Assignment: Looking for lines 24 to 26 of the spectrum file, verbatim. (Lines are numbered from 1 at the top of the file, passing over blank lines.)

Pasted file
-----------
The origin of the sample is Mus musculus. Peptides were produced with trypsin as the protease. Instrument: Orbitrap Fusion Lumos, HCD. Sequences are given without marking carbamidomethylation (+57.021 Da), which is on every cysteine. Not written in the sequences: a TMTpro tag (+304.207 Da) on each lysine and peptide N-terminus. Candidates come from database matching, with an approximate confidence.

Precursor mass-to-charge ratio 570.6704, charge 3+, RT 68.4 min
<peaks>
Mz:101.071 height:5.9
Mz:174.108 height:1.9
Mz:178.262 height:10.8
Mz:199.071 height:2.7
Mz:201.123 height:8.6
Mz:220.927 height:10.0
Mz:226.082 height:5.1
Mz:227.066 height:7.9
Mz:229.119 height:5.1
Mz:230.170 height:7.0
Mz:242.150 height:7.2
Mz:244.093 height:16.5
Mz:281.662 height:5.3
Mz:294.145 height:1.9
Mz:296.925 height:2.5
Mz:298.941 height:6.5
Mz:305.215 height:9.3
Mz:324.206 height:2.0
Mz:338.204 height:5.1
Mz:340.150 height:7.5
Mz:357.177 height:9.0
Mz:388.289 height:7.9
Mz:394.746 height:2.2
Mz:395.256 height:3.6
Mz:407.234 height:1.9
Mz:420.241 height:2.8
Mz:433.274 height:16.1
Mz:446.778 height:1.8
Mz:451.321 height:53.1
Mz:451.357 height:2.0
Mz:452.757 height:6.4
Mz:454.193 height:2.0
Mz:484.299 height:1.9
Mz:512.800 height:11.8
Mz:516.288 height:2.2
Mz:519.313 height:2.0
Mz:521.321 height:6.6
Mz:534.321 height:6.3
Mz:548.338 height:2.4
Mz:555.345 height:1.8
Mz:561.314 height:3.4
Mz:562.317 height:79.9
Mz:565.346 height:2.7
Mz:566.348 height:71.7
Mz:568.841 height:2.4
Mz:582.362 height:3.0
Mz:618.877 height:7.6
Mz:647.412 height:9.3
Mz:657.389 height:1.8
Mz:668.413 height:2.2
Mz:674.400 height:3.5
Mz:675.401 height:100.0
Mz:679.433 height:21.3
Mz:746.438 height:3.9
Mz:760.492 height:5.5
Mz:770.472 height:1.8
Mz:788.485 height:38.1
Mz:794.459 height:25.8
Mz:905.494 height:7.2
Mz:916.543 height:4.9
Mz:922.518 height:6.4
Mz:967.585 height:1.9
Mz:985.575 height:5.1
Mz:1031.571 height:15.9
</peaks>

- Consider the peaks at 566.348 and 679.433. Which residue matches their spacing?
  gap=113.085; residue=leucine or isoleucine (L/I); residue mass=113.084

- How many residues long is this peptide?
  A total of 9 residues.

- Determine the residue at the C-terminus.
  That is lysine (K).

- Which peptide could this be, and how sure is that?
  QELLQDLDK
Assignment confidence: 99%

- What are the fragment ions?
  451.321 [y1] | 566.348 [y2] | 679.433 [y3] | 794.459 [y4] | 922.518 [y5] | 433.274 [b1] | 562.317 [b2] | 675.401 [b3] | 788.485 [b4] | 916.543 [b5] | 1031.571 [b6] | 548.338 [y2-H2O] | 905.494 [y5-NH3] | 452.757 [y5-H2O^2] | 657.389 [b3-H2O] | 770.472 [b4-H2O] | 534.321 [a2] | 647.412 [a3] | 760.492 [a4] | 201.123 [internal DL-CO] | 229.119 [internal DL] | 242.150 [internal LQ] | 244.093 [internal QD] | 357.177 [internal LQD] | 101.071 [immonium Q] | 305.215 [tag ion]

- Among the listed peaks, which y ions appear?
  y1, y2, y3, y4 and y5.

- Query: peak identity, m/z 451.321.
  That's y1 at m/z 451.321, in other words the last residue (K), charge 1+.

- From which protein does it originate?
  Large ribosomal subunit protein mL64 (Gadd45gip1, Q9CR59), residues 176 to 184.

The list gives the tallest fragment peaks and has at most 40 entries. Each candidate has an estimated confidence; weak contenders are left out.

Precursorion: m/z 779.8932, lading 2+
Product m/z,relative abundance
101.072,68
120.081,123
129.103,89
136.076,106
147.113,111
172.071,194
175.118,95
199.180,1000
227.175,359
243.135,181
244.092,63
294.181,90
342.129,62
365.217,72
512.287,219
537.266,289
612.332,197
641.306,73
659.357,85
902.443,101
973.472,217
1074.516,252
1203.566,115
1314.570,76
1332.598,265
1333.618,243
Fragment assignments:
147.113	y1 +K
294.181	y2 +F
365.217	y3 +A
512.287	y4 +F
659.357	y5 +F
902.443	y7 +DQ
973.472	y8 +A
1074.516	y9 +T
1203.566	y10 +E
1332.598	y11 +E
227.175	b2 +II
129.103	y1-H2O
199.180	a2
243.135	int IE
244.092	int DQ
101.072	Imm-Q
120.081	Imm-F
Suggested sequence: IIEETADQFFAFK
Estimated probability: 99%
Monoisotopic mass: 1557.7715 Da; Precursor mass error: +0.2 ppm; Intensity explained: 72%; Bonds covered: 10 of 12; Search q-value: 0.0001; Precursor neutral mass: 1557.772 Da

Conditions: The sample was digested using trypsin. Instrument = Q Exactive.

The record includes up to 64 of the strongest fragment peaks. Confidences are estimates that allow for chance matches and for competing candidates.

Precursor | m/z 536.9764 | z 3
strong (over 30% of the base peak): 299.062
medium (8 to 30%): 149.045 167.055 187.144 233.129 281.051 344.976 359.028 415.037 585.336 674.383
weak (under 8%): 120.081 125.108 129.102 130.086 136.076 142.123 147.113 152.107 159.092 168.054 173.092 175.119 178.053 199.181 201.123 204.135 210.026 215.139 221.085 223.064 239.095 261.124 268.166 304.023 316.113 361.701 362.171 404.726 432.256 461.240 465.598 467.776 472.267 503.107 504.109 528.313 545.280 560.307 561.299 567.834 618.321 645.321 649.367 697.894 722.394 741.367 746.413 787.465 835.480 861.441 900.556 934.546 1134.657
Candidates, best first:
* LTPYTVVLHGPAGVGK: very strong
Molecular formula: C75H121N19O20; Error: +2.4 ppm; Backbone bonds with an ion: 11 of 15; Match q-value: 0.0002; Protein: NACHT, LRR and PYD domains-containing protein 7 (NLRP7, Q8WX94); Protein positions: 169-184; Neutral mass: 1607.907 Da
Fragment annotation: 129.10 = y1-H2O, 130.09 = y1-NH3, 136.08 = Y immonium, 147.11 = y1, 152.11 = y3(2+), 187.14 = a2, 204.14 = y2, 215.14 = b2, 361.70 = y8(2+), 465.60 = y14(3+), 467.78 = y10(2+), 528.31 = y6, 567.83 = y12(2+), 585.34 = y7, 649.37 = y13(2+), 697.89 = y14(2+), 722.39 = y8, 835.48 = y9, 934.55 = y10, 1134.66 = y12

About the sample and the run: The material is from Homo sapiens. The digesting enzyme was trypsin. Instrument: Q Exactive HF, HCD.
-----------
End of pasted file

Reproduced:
Mz:357.177 height:9.0
Mz:388.289 height:7.9
Mz:394.746 height:2.2